Personally, I’d like to see better quality meat in general…from the farms to the abattoirs to the treatment of the cattle. I think there is nothing better than an excellent quality steak sourced from an animal that has lived a good life living in a field eating grass, hasn’t been injected with antibiotics and was harvested (the PC word for slaughtered) quickly and in hygienic humane conditions.

Some people may think I’m living in a dream world but some farmers, meat suppliers and butchers are already moving in this direction and I think it’s great for everyone…regardless if you’re a meat-lover or not.

I know the topic of meat production can stir up people’s emotions, which makes it a great talking point. What do you think?

6 Comments

  • “You think that is bad, in Japan they reclaim feces to reconstitute into back into protein. Recycling taking it one step too far.”

    thuy November 17 2011

  • “One doesn’t need it often, or not at all ! People like Dr. Mercola who pushes meat, eggs, butter, milk, (raw dairy) and his "concentrated" whey protein powder which was challenged by the very reputable Byron Richards as being "whey" off base.. Obviously no reponse from Mercola. Many get along just fine without the animal protein, providing they don’ttry and live on chips, white bread, etc. ”

    mike November 19 2011

  • “I agree with your view point Warren. I highly recommend reading ‘Deep Nutrition Why Your Genes Need Traditional Food’ or Kay Baxter’s ‘Change of Heart’ to bring more understanding of why nutrient dense meat/organs/bone brothes are important components of a healthy diet. Flavour comes from nutrient density (the fat containing many of the important nutrients). Commericially reared chickens have such a short life span in an unnatural environment and hence they have a very low nutrient density. Rarebreed chickens rared in a natural environment have a significantly higher nutrient density which means our cells begin the recognise the food! Lab meat will provide protein without nutrition. Our bodies will not recognise it!”

    Aleena December 01 2011

  • “I think that we are going too far with a lot of this science- tinkering with some of these ideas can be very dangerous . I am not a religious person ,and was raised in a scientific family, but I feel that we are already messing with nature in a large enough way. I support free range organic as much as possible and am horrified at battery hens, mega dairies and pig husbandry. I do support Hugh Fernley-Whittingstall at River Cottage in the Uk and Jamie Oliver for bringing our attention to the way our food is produced. We are going to have a clean food shortage in the world if we keep on increasing our populations and we will need to deal with the basic issues, but I do feel that we can better use our good soils and water supplies with a little thought and planning. So I agree- well kept animals- good lives and husbandry will provide us with quality food. I would rather eat a very small amount of meat/chicken/ fish raised in a sensible free range way than a huge chicken filled with goodness know what !! ”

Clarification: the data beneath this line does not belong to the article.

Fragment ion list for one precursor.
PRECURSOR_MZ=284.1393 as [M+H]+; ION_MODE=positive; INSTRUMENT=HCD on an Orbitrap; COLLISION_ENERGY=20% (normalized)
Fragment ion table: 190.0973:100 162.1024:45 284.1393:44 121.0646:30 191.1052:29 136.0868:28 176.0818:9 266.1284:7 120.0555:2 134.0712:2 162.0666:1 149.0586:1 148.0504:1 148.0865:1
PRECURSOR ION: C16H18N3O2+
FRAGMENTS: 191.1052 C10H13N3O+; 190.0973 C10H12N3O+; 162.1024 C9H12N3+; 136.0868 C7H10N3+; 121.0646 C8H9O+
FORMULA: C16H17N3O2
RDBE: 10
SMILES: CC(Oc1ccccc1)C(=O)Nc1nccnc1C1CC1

Helen November 17 2011

  • “I kept thinking of Quorn. For those who dont know of this, it is Chicken-Flavored Fungus. Yes, thats right! This company grows fungus and flavor it with a fake chicken flavor. And people are eating it up. I like my food least tampered with. My veggies raw or steamed. My meat must be in a solid form (no ground up somethings…) Ok, I dont eat meat raw.”

    Tess November 19 2011

  • “Sure it gives me the willies, heeby-jeebies, and the creeps, but I’m for exploring anything new that means we won’t have to kill animals for a our food. I don’t care how nicely you want to wrap it up, or how pretty you try to make life before the kill, it’s all pretty distasteful to me that we still kill other living creatures to sustain ourselves. I would accept a viable alternative to eating something that once had consciousness. I’m leaning toward vegetarianism as it is. If I can get meat flavor without killing something, sure, let’s explore the idea. But yeah, as presented, this does really creep me out.”

    Liz November 18 2011